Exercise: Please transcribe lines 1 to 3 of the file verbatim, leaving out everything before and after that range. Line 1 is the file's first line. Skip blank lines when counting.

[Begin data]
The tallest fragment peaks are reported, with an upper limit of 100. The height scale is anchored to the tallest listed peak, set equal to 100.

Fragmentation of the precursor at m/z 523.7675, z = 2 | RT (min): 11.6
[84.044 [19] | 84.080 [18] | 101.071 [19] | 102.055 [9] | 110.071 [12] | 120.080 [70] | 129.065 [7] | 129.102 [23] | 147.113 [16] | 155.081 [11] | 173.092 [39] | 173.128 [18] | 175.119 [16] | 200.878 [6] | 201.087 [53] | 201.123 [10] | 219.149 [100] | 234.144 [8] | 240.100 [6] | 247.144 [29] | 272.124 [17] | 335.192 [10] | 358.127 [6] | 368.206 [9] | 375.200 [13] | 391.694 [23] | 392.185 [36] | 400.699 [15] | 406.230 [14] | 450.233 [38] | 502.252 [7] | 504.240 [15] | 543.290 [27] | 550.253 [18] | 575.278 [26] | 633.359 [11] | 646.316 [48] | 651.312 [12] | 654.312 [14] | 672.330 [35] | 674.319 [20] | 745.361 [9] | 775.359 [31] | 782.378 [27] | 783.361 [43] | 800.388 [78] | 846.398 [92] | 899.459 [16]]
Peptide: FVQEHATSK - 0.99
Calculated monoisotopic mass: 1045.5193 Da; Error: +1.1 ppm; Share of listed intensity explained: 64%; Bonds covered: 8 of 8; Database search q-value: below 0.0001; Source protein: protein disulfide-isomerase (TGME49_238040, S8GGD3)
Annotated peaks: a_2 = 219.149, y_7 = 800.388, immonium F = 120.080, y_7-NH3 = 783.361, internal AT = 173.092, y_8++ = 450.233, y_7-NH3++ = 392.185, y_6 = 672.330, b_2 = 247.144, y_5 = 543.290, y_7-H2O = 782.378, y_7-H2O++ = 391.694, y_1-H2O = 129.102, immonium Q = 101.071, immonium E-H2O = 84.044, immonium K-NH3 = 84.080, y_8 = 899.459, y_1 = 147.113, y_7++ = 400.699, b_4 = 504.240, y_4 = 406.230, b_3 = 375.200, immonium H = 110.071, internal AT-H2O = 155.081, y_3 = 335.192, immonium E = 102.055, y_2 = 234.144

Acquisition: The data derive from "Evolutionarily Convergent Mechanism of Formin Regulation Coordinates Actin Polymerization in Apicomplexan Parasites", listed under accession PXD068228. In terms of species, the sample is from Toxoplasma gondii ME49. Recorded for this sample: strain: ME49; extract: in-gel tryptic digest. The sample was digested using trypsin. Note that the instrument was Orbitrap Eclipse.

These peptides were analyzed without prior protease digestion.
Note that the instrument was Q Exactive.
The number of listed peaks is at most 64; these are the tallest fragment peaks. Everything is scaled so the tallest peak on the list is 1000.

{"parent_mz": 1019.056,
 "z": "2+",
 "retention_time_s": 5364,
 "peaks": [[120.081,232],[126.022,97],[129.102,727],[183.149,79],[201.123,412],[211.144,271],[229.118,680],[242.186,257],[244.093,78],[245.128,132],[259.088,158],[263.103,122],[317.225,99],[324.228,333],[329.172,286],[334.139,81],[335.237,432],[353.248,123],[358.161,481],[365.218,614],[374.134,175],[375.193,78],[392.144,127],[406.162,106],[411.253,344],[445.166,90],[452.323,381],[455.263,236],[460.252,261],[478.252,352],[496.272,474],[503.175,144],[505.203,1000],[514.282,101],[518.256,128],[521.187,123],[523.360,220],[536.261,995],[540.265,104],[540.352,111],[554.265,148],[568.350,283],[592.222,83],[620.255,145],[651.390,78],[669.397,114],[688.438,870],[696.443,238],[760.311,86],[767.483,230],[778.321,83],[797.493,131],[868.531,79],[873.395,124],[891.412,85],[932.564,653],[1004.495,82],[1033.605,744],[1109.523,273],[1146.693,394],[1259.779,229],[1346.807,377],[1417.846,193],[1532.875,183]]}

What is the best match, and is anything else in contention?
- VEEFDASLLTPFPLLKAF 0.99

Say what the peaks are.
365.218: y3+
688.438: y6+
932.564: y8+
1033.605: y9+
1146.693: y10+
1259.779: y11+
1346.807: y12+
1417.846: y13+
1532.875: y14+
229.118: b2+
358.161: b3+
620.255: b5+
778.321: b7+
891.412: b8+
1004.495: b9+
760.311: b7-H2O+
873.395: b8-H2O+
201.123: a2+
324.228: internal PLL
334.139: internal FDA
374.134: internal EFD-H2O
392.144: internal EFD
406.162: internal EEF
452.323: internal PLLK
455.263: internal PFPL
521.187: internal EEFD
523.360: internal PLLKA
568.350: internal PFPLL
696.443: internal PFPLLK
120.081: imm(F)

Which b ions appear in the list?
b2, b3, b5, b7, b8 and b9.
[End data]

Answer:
The tallest fragment peaks are reported, with an upper limit of 100. The height scale is anchored to the tallest listed peak, set equal to 100.

Fragmentation of the precursor at m/z 523.7675, z = 2 | RT (min): 11.6
[84.044 [19] | 84.080 [18] | 101.071 [19] | 102.055 [9] | 110.071 [12] | 120.080 [70] | 129.065 [7] | 129.102 [23] | 147.113 [16] | 155.081 [11] | 173.092 [39] | 173.128 [18] | 175.119 [16] | 200.878 [6] | 201.087 [53] | 201.123 [10] | 219.149 [100] | 234.144 [8] | 240.100 [6] | 247.144 [29] | 272.124 [17] | 335.192 [10] | 358.127 [6] | 368.206 [9] | 375.200 [13] | 391.694 [23] | 392.185 [36] | 400.699 [15] | 406.230 [14] | 450.233 [38] | 502.252 [7] | 504.240 [15] | 543.290 [27] | 550.253 [18] | 575.278 [26] | 633.359 [11] | 646.316 [48] | 651.312 [12] | 654.312 [14] | 672.330 [35] | 674.319 [20] | 745.361 [9] | 775.359 [31] | 782.378 [27] | 783.361 [43] | 800.388 [78] | 846.398 [92] | 899.459 [16]]